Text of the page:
SEC: Investments under P50K can offer good return of 5-6% per year

Photo from Securities and Exchange Commission website

SEC: Investments under P50K can
offer good return of 5-6% per year


One can start investing below P50,000 with guaranteed good rate of return without having to fear being duped into pouring in their hard-earned money to fraudulent schemes.

After the Kapa-Community Ministry International Inc. (KAPA) incident, the Securities and Exchange Commission (SEC) has intensified its crackdown against more groups allegedly employing a Ponzi scheme, or an investment program where investors are lured with impossibly high returns and paid out of the capital contributed by later investors.

KAPA was found to have recruited and encouraged members to “donate” any amount in exchange for a 30-percent monthly return for life, without having to do anything other than invest and wait for the payout.

“The rule of thumb is 5 to 6 percent per year. So anything above 6 percent you have to double-check kung sino nagbebenta talaga at kung mababayaran ka (who is really selling the financial instruments and if he can provide the payout),” said Eduardo Francisco, president of BDO Capital & Investment Corp., in an interview with Philippine News Agency.

Francisco pointed out that return on investments of above 10 percent is “too good to be true”.

He cited examples of investments offering good rate of return, including retail treasury bonds (RTBs) or government security bonds, and corporate bonds issued by companies like SM, Ayala, Aboitiz, and San Miguel Corp.

“You can get around 5-6 percent on those bonds for a couple of years. It’s not the 18 percent, 12 percent, 20 percent yield on the scams, but at least you get an assured return,” he explained.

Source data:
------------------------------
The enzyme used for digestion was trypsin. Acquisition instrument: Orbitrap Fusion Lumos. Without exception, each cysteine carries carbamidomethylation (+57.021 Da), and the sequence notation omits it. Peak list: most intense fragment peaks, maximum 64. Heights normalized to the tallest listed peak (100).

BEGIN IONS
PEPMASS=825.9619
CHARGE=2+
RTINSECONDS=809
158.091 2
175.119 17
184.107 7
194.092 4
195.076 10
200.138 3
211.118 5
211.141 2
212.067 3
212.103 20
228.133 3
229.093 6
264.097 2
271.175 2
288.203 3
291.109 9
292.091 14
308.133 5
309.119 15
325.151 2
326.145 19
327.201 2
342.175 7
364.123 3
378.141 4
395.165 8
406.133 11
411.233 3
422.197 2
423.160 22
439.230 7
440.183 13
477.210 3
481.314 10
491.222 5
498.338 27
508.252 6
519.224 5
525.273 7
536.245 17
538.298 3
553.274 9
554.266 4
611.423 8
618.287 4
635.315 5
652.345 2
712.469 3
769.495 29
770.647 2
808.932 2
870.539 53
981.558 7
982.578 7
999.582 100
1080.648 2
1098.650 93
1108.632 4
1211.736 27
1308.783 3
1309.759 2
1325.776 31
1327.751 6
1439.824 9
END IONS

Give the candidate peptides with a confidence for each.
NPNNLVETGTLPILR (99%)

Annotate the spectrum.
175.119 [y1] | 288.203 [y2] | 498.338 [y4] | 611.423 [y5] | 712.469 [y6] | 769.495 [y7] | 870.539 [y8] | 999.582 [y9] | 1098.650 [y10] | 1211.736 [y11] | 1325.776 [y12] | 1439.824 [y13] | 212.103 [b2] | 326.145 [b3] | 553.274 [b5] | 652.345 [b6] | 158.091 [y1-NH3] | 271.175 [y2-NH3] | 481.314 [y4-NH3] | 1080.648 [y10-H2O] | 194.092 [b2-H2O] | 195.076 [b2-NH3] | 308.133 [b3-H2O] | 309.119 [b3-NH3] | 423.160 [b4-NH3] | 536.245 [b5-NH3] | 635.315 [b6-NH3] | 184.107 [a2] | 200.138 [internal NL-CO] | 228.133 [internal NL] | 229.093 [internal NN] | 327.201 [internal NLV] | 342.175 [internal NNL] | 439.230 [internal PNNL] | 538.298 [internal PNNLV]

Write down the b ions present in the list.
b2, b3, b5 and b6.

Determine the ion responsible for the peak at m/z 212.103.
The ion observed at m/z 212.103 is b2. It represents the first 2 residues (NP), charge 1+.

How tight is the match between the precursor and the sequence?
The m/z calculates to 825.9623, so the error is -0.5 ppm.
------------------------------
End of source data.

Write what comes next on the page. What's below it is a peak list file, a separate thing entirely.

Francisco said banks offer preferred shares, common stocks, investment management account, and unit investment trust funds

Ways to avoid investment fraud

To avoid becoming victims of scams, Francisco advised prospective investors to look at bank investments or those offered by banks or securities houses.

He said the financial instrument should be registered with the Bangko Sentral ng Pilipinas (BSP) or the Securities and Exchange Commission (SEC).

“Then, ideally you can check if there is a credit rating… Corporate bonds have credit rating. If there is a credit rating, that’s also better,” he added, noting those with double or triple-A ratings are considered better investments.

Francisco attributed the proliferation of investment scams to “generally low” financial literacy in the country.

“The key in literacy is that: the higher the interest rate that you get, the higher the risk,” he said.

Francisco said the SEC plays a leading role in educating the public about investments and avoidance of investment frauds.

He also underscored the importance of educating students even in elementary and high schools the basics of investing.

(First posted on June 25, 2019 in )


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